Dear Feminists: Argentina’s Government is Not a Replacement For Your Absent Fathers

by | Jan 24, 2024 | Opinion

Oh, the melodrama! This recent article bemoaning the actions of Javier Milei’s government is a classic example of missing the forest for the trees. Let’s cut through the thick underbrush of emotional rhetoric and look at the facts with the clear, rational eyes of a pro-life libertarian.

Firstly, let’s address the elephant in the room: the closure of the ministry of women, gender, and diversity. Contrary to the apocalyptic visions painted by the article, this move isn’t a misogynistic step back into the dark ages. It’s a pragmatic, libertarian approach to governance. Why maintain a bloated bureaucracy when the same goals can be pursued more efficiently?

Cutting down on governmental overreach isn’t attacking social justice; it’s streamlining the process to achieve it.

Regarding the contentious issue of abortion, it’s crucial to remember that being pro-life is not an assault on women’s rights. It’s about protecting the rights of all humans, born and unborn. Milei’s stance is a bold move in a world that often forgets the value of every human life. It’s not about controlling women; it’s about acknowledging and respecting the sanctity of life at all stages.The article ties Milei’s actions to a supposed attack on feminism. But let’s be real – feminism isn’t a fragile flower that wilts at the slightest challenge. True feminism is robust, capable of thriving without the crutch of government support. The closure of a government ministry doesn’t silence the voices of millions of women. Instead, it challenges feminism to evolve, to find new, innovative ways to promote gender equality. Government isn’t a support system for women with daddy issues, it’s an organization authorized for the use of force to protect natural rights. Do I need to explain what rights are?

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Furthermore, the article’s comparison of Milei’s government to neo-fascism is laughably hyperbolic. Reducing government size and influence is a far cry from the authoritarianism inherent in fascist regimes. Libertarianism, by its very nature, promotes individual freedom – the antithesis of fascism As for the impact on Latin American women, let’s not infantilize an entire region. Latin American women are strong, resourceful, and more than capable of advocating for their rights without the helping hand of a paternalistic state. The Ni Una Menos movement and others like it didn’t arise because of government initiatives; they came from the grassroots, a testament to the power of collective action outside government influence.

First, to Myriam Bregman, whose concern about a “patriarchal reaction” seemed to miss the mark by a wide margin. Milei’s victory isn’t a patriarchal power play; it’s a statement by the populace against ineffective governance. With inflation at 200%, it’s less about gender politics and more about economic survival. Sorry, Myriam, but when the wallet is empty, ideological debates take a back seat.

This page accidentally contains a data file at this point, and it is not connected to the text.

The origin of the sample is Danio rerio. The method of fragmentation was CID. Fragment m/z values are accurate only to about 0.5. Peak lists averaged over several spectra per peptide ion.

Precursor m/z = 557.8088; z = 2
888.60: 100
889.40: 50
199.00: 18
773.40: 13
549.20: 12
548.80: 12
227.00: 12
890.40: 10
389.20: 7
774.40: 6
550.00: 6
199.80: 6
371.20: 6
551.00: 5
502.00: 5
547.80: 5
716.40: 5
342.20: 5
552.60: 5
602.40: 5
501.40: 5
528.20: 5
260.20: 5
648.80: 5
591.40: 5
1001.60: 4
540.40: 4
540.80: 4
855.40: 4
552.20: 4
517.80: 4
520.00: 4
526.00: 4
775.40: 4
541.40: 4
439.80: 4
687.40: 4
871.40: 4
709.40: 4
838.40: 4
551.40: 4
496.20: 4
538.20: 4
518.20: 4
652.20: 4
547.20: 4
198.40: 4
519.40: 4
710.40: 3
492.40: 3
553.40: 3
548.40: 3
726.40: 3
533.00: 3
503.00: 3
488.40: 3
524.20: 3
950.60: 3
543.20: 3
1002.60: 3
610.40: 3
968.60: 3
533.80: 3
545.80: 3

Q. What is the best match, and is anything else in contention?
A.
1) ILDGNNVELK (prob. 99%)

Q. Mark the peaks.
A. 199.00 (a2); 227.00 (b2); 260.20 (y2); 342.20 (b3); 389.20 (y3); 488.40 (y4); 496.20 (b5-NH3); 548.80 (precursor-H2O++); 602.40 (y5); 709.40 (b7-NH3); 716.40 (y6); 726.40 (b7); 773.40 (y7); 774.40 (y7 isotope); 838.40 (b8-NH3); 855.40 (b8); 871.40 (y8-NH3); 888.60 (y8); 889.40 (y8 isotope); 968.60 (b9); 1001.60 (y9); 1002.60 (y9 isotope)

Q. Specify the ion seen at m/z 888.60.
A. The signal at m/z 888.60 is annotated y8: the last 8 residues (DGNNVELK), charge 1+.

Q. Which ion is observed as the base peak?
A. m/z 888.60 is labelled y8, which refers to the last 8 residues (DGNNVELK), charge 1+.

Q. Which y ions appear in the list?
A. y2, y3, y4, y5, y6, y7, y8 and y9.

To Ayelen Mazzina’s melodramatic question, “Where would these women ask for help? Where would they knock on the door?” – perhaps the answer is simpler than a government office. How about empowering women to knock on the doors of opportunity, not dependency? Milei’s move to close the women’s ministry isn’t a dismissal of women’s issues; it’s a call to address them more effectively, beyond bureaucratic labyrinths.

Eugenia Rolon hit the nail on the head. Women in power should be there on merit, not because of a quota. This isn’t an anti-women stance; it’s pro-competence. Milei’s not trying to put women back in the kitchen; he’s inviting them to stand on their own two feet, in the boardroom or wherever they choose, based on their abilities.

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And to Nelly Borquez, who fears a reversal of rights, remember this: rights are not given by governments but inherent to individuals. Milei’s win is not about reversing rights but about reinforcing the idea that rights come with personal responsibilities.

For the critics crying foul over gender violence and wage gaps, remember that these are societal issues requiring cultural shifts, not just governmental interventions. Milei’s approach is about tackling these issues at their roots, not just plastering over them with policy band-aids.Finally, to Valentina Brites, your point is well taken.

Women are already empowered, and laws do exist to protect them. A separate ministry for women isn’t the beacon of empowerment; it’s the opposite, an acknowledgement of your personal weaknesses that must be shored up by your inability to solve your own problems and to slough them off on the community without the courage to ask others for help directly. Milei’s victory isn’t a setback for women or a triumph for patriarchy. It’s a call for practical, effective solutions over symbolic gestures. It’s about empowering individuals, not entrenching bureaucracies. So, let’s step out of the echo chamber of fear-mongering and see how Milei’s government can bring about real, positive change for all Argentinians.

Austin Petersen is a former Libertarian presidential candidate turned Republican and the host of the Wake Up America show every Monday-Friday from 7-9am central which you can stream live on Rumble, or listen to on Spotify or iTunes. He resides in Jefferson City, Missouri with his wife Stephanie and their two presidential French Bulldogs, Calvin and George.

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